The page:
From 1949 to 1989, Germany was split in two and stood at the center of Cold War tensions. The Federal German Republic in the West and the Soviet-aligned German Democratic Republic in the East were bizarro versions of each other, their shared history and language skewed through the lenses of geopolitics, economic systems, and propaganda.
A new exhibition at the Vitra Design Museum in Weil am Rhein, Germany, shows how these two very different countries were shaped by design in distinct but sometimes overlapping ways. The exhibition, German Design 1949-1989: Two Countries, One History, seeks to put the shared history of East and West in context by exploring the industrial, product, interior and graphic design trends that emerged in each country, and often ran parallel to each other.
“Post-war German design history has only been told in two separate narratives, one of the East and one of the West,” said Mateo Kries, director of the Vitra Design Museum, during a recent preview of the exhibition. For decades, those narratives have been rife with oversimplified generalities. “Western German design was associated with Bauhaus functionalism, Eastern German design was associated with retro-socialist design cliches, like cheapish colorful plastic objects,” Kries says. “We wanted to show with our project that reality was much more complex and more interesting.”
The exhibition explores the varying forces that shaped the two countries over those 40 years, from the initial division and post-war rebuilding to the eventual reunification process of the early 1990s. The exhibition includes material from the collections of the Vitra, in the former West, and the Kunstgewerbemuseum in Dresden, in the former East. Curators also pulled in objects from institutions, archives, and design schools throughout Germany. More than 250 individual exhibits are on display.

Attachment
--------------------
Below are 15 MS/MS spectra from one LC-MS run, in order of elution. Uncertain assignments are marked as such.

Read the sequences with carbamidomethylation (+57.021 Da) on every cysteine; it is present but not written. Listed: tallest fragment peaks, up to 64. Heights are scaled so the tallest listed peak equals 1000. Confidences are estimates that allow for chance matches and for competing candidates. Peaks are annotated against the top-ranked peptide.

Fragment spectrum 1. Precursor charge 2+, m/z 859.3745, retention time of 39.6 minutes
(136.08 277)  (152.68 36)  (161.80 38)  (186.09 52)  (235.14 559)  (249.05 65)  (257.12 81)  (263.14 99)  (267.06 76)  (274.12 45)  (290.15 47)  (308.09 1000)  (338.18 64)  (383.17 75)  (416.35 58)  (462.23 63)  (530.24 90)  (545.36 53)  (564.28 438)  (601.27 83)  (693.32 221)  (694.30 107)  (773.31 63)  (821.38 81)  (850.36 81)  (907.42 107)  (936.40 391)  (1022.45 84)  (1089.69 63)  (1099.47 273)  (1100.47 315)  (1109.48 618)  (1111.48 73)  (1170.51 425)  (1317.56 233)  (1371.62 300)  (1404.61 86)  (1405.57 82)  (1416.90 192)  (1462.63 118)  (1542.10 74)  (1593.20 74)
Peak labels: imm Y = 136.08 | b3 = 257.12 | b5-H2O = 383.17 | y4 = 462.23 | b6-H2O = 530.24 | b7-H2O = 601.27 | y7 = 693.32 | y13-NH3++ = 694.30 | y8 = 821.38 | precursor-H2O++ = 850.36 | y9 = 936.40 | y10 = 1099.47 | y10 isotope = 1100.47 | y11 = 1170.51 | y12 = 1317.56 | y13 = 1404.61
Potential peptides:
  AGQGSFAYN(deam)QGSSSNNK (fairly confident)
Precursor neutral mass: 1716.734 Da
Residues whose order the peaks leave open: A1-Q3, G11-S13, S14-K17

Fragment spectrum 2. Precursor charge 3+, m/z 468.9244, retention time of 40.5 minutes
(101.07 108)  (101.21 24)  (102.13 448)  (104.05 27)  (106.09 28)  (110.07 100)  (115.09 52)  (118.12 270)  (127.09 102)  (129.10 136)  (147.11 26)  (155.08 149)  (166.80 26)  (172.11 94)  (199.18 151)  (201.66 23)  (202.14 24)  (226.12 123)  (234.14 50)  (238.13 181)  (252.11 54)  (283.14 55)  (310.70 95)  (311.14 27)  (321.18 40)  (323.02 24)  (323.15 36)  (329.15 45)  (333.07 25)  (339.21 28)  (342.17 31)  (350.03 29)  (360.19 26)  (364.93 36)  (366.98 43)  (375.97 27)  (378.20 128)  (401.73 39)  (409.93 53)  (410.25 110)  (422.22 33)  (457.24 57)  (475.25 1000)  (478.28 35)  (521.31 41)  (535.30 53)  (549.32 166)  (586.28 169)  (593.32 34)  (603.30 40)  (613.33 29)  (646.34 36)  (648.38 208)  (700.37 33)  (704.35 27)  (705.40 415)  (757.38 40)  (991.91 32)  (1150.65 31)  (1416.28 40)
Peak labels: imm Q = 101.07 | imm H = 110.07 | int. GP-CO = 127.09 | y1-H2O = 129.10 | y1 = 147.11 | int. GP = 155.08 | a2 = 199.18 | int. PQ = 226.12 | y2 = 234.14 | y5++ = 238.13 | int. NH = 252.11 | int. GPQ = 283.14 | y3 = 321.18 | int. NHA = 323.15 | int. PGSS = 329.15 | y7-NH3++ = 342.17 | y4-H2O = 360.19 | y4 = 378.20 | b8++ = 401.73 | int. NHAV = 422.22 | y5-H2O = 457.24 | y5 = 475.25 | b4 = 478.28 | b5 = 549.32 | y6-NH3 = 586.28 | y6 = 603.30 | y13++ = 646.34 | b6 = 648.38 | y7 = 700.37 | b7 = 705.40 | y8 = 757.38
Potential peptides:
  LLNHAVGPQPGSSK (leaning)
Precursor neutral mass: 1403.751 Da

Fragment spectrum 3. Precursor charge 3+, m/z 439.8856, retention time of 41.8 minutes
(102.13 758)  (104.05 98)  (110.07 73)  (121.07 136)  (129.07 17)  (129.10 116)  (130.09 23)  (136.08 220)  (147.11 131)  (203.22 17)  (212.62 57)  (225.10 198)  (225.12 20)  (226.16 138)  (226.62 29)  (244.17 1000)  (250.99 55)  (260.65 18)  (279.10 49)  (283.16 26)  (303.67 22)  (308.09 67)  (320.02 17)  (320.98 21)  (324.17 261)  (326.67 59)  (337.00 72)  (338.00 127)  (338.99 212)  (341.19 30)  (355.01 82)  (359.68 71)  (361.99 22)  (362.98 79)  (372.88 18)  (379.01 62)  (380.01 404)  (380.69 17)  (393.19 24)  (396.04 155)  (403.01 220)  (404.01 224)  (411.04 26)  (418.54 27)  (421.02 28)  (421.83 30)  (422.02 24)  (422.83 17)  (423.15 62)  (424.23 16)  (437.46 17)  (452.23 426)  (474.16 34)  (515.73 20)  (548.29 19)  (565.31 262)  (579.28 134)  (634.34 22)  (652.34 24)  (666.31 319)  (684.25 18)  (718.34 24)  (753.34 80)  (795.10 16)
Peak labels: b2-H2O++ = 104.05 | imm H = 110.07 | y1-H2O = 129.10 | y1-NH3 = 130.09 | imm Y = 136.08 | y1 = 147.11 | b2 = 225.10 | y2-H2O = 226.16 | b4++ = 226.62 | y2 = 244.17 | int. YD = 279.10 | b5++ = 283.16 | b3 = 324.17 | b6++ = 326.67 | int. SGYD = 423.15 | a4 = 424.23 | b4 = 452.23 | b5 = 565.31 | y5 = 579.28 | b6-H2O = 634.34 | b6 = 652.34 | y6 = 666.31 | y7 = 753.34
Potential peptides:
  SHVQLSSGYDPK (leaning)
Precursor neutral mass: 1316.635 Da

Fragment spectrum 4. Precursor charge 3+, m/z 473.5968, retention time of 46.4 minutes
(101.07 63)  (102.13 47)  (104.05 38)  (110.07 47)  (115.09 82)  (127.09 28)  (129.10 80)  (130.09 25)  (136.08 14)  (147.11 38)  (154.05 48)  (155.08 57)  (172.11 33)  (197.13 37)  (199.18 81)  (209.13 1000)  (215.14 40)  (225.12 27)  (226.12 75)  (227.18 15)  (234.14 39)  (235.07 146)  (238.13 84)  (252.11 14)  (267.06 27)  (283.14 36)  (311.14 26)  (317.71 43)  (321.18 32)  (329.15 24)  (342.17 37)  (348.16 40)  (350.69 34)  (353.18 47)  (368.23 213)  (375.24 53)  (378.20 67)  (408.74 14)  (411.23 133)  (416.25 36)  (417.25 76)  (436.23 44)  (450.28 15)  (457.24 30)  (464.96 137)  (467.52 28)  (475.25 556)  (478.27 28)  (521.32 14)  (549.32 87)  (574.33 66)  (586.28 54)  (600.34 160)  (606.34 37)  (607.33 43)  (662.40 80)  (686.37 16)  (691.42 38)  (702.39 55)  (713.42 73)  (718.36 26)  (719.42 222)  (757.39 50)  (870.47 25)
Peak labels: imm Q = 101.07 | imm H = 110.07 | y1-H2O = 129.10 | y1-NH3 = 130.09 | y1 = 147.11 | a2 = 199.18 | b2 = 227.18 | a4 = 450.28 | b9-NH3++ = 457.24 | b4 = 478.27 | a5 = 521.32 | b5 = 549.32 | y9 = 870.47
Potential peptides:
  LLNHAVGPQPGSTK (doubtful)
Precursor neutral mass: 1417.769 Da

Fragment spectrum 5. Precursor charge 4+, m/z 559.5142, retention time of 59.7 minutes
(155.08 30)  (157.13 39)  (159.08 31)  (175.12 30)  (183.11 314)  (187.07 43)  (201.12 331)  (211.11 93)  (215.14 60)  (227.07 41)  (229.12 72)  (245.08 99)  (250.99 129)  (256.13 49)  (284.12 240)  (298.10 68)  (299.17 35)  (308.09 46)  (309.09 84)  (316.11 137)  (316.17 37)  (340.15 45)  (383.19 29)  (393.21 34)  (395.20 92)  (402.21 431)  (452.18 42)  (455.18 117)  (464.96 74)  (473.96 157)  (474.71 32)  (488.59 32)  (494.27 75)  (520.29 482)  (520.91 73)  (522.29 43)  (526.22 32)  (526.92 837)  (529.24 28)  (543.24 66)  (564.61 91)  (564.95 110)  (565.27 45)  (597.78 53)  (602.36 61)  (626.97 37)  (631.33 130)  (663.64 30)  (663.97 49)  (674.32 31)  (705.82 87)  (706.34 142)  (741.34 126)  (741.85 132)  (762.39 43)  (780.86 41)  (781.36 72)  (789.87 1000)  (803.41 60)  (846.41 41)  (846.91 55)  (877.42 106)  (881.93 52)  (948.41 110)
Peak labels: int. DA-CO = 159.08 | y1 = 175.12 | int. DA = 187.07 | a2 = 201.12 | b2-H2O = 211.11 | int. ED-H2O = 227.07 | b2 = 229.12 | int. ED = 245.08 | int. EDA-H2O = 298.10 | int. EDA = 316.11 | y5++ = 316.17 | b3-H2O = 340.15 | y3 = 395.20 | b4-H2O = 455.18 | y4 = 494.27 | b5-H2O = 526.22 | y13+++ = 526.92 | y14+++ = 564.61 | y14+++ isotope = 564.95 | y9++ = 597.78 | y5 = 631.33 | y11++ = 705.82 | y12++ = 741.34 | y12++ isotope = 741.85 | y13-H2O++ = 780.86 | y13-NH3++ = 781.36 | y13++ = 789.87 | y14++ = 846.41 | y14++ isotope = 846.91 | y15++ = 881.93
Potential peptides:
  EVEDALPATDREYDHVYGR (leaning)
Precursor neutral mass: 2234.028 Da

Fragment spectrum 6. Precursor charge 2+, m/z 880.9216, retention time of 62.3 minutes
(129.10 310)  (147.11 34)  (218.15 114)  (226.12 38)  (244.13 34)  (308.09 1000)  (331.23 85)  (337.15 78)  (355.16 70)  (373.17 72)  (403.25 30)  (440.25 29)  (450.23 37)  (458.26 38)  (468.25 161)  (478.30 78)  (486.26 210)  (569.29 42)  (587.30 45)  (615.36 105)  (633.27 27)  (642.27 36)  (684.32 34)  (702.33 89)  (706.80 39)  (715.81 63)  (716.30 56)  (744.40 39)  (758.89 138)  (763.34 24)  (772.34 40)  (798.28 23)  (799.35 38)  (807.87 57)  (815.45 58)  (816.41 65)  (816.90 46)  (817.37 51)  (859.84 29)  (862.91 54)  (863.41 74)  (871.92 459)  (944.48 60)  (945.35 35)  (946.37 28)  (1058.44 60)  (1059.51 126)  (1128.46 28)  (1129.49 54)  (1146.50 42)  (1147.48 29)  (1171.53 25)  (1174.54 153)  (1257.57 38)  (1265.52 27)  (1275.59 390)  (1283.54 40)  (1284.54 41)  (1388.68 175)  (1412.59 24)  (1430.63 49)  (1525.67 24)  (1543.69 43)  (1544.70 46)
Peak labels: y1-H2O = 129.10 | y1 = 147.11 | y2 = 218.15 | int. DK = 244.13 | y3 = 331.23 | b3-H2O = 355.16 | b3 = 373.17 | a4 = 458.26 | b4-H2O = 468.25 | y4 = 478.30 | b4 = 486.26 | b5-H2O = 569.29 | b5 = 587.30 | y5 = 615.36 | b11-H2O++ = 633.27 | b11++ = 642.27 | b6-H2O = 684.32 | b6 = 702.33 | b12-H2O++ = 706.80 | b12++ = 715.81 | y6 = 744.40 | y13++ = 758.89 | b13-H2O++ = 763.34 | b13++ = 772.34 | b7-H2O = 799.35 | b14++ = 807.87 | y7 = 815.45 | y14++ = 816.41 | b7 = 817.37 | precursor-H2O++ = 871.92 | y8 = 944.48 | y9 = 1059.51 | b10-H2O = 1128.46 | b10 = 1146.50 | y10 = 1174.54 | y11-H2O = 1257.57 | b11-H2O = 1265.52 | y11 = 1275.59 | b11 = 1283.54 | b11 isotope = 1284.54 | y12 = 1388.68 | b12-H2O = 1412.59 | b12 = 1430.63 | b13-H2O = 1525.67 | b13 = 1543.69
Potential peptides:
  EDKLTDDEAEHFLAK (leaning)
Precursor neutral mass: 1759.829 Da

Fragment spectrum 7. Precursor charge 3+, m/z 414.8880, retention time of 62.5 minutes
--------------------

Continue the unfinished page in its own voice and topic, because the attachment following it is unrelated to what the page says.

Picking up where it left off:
The exhibition explores how, despite the division, influences and even product designs transcended borders. “Both countries were still connected, not only through language and history, but also through design and material culture,” says curator Klára Němečková, of the Kunstgewerbemuseum in Dresden, where the exhibition will be shown later this year. She points to objects like so-called garden egg chair, a modernist chair that folds up like a makeup compact. The chair, designed in the West by Hungarian designer Peter Ghyczy, was only produced in the East, making its space-age gloss mistakenly associated with the East.
Though the East is often more associated with kitsch, the exhibition shows that designers there responded to its unique conditions to create some timeless work. One of the most successful pieces of East German design is the Simson S51 motorcycle, which epitomized the East’s open design principles. With clearly defined elements like a gas tank, motor and seat, pieces could be individually repaired or replaced. It was a reaction to the material shortages in the East, but also extended the life of the motorcycle.
Before its division, Germany had a strong design culture that influenced the evolution of design after the country split. Throughout the exhibition, tinges of Bauhaus modernism and its predecessor the Deutscher Werkbund can be detected in objects and designs from both sides.
Notable examples include the plexiglass-topped record player and telephone combination nicknamed “Snow White’s coffin,” designed by Dieter Rams in the West for Braun, and original globe lamps that could be used in various lighting configurations inside the Palast der Republik, the now-demolished home of the East German parliament and a center of cultural life in East Berlin. Other highlights include the pictogram designs by Otl Aicher for the 1972 Olympics in Munich, and modular furniture systems by the renowned East German designer Rudolf Horn.
“For a long time, the dominant opinion was that in the GDR no independent aesthetic culture was possible due to the communist state structure, so the design culture of the Federal Republic was considered superior,” says Němečková. “We want to show that East German design was not inferior to the West.”
But while design may have evolved in some similar ways in both the East and the West, they were still very distinct places. Kries says the exhibition is not intended to ignore these differences. “We are emphasizing and also discovering similarities and parallels and cross-pollinations across the walls which have been ignored for too long,” he says.
The exhibition runs at the Vitra Design Museum until September 5, and some of the exhibition is accessible through a series of online events over the next few weeks. After a run at the Kunstgewerbemuseum in Dresden later this year, an international tour is planned.